How to Make a Sensory Hula Hoop
This toy helps babies who are visually impaired develop strength, large motor skills, and body awareness
“Tummy time” is just as important for babies who are visually impaired as it is for sighted babies. It allows them the opportunity to lift their head and begin to put weight on their arms and legs. They gain strength, large motor skills, and body awareness, which prepare them to learn to crawl and eventually walk.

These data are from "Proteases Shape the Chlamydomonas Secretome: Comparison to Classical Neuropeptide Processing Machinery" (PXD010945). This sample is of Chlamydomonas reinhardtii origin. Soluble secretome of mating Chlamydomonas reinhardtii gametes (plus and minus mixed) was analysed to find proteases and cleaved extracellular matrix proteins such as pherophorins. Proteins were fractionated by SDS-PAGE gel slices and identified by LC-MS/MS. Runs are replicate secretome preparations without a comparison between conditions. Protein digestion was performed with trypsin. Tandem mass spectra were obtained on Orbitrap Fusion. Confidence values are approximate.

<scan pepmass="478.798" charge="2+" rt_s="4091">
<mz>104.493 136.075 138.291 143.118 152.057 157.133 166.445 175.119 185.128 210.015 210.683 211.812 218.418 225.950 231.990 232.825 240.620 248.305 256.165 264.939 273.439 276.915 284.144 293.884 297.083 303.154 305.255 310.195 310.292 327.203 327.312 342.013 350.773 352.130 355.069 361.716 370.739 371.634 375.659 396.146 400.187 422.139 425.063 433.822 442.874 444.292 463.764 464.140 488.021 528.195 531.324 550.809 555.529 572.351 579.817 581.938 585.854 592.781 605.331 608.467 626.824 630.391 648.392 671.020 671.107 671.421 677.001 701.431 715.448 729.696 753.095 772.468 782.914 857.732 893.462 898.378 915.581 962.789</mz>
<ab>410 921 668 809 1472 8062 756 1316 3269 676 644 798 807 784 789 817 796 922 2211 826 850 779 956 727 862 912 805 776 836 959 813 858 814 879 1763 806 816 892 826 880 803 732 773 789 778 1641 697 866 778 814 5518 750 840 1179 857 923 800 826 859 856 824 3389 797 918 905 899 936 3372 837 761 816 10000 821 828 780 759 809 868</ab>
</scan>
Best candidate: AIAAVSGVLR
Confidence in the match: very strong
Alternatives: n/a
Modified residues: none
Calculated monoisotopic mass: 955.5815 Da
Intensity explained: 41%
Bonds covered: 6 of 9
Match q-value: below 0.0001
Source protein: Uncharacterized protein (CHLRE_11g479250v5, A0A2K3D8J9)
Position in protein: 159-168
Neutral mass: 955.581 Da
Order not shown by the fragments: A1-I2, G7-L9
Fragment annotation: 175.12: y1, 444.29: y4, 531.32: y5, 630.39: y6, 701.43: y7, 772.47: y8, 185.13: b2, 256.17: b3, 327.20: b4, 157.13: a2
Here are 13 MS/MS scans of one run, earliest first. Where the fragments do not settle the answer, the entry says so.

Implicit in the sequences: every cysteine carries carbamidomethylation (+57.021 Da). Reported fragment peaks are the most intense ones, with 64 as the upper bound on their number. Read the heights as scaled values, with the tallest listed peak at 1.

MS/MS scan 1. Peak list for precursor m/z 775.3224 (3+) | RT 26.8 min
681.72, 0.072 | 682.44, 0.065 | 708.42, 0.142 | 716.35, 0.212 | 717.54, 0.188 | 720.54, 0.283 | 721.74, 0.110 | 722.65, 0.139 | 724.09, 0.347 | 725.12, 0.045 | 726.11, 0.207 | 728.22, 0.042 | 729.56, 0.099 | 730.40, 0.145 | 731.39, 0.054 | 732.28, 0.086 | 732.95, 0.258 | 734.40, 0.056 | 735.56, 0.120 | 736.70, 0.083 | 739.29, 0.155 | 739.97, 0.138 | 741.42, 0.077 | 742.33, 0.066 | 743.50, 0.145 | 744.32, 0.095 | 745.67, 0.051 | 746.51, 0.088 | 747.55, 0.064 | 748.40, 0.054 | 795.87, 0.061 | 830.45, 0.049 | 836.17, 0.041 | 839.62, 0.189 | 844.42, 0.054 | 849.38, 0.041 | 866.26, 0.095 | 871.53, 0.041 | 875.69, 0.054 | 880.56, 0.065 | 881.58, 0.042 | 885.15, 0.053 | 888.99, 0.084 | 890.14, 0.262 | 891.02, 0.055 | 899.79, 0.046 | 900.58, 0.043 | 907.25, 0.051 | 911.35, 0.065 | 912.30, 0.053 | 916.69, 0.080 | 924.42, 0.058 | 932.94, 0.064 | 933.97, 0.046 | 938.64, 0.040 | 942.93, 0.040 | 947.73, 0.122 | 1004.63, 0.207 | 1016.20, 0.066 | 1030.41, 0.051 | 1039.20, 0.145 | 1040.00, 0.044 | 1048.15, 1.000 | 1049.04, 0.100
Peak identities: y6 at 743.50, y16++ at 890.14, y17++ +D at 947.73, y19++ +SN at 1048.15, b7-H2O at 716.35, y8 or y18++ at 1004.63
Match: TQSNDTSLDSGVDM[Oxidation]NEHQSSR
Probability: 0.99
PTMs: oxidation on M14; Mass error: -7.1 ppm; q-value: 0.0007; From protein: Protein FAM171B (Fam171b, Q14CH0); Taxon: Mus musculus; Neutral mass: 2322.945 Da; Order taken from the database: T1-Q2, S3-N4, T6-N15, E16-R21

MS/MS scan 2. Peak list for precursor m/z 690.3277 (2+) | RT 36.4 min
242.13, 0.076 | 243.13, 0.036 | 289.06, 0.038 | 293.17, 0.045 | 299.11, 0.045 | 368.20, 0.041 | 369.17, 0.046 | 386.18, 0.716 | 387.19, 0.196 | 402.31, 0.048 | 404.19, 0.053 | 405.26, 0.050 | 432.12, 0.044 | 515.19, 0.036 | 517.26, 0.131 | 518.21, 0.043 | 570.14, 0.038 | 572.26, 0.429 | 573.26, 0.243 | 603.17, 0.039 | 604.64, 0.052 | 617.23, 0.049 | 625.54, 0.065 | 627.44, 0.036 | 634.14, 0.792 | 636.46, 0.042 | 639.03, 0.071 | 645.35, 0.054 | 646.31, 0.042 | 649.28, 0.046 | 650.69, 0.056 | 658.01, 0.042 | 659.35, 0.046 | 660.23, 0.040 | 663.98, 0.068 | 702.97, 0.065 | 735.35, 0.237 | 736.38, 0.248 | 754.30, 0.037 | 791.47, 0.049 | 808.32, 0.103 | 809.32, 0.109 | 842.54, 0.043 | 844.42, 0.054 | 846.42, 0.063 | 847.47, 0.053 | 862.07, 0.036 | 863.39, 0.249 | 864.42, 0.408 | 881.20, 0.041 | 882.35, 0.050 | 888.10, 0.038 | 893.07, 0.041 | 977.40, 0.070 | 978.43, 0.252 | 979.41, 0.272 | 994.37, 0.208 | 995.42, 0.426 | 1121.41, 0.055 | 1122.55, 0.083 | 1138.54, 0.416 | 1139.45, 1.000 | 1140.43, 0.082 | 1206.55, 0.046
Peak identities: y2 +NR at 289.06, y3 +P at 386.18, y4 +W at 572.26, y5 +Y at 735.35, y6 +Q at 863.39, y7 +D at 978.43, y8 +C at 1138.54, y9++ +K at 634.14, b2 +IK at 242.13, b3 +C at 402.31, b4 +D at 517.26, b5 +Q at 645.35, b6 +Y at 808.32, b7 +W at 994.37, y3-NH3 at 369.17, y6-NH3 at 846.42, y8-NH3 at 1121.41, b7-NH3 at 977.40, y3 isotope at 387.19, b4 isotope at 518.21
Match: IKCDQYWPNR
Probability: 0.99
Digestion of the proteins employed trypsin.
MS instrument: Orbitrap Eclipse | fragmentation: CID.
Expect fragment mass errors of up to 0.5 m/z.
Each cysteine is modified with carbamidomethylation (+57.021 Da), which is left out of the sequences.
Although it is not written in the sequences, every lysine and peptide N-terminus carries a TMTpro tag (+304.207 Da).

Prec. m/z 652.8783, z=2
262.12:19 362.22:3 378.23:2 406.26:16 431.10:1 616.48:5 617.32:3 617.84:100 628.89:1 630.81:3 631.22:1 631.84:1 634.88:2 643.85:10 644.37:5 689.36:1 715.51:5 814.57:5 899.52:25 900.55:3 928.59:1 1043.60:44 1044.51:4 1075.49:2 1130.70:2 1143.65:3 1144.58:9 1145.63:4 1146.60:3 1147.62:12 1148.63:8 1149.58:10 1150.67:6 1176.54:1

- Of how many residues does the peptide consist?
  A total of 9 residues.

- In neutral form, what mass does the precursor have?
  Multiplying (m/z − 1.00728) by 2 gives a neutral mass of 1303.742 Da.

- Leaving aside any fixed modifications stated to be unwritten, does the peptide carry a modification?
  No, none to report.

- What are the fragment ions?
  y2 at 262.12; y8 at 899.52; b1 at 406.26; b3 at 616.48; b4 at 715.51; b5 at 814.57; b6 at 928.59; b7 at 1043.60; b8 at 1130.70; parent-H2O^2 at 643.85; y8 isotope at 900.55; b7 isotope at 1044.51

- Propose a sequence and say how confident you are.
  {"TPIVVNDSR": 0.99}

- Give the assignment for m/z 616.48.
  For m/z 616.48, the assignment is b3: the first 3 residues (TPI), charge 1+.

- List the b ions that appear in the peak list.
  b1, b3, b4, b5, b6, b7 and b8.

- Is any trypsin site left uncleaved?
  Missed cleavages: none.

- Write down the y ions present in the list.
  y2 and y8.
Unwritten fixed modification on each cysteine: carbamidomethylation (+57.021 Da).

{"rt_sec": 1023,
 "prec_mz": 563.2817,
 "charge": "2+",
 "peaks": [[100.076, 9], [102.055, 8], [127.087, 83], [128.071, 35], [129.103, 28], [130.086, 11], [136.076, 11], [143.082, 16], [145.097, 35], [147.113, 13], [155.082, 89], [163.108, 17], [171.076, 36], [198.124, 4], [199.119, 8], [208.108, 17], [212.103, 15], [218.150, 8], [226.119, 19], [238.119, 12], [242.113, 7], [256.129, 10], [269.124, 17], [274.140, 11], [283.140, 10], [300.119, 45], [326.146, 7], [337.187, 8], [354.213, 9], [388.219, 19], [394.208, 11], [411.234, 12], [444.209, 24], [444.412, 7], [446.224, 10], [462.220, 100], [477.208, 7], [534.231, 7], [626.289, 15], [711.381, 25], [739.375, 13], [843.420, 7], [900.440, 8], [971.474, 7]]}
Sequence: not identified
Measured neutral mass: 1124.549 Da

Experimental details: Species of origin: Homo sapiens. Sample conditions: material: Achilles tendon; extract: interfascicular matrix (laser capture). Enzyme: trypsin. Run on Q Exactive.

For some babies, tummy time feels uncomfortable at first. When they are lying in the middle of a sensory hula hoop, toys and interesting colors and textures are just within their reach. They become curious and more motivated to reach out and experience the items on the hula hoop.
Supervise your child while they are playing with the hula hoop. Use narration and verbal descriptions as you help your child discover something interesting. And make sure there are no small items that could be a choking hazard.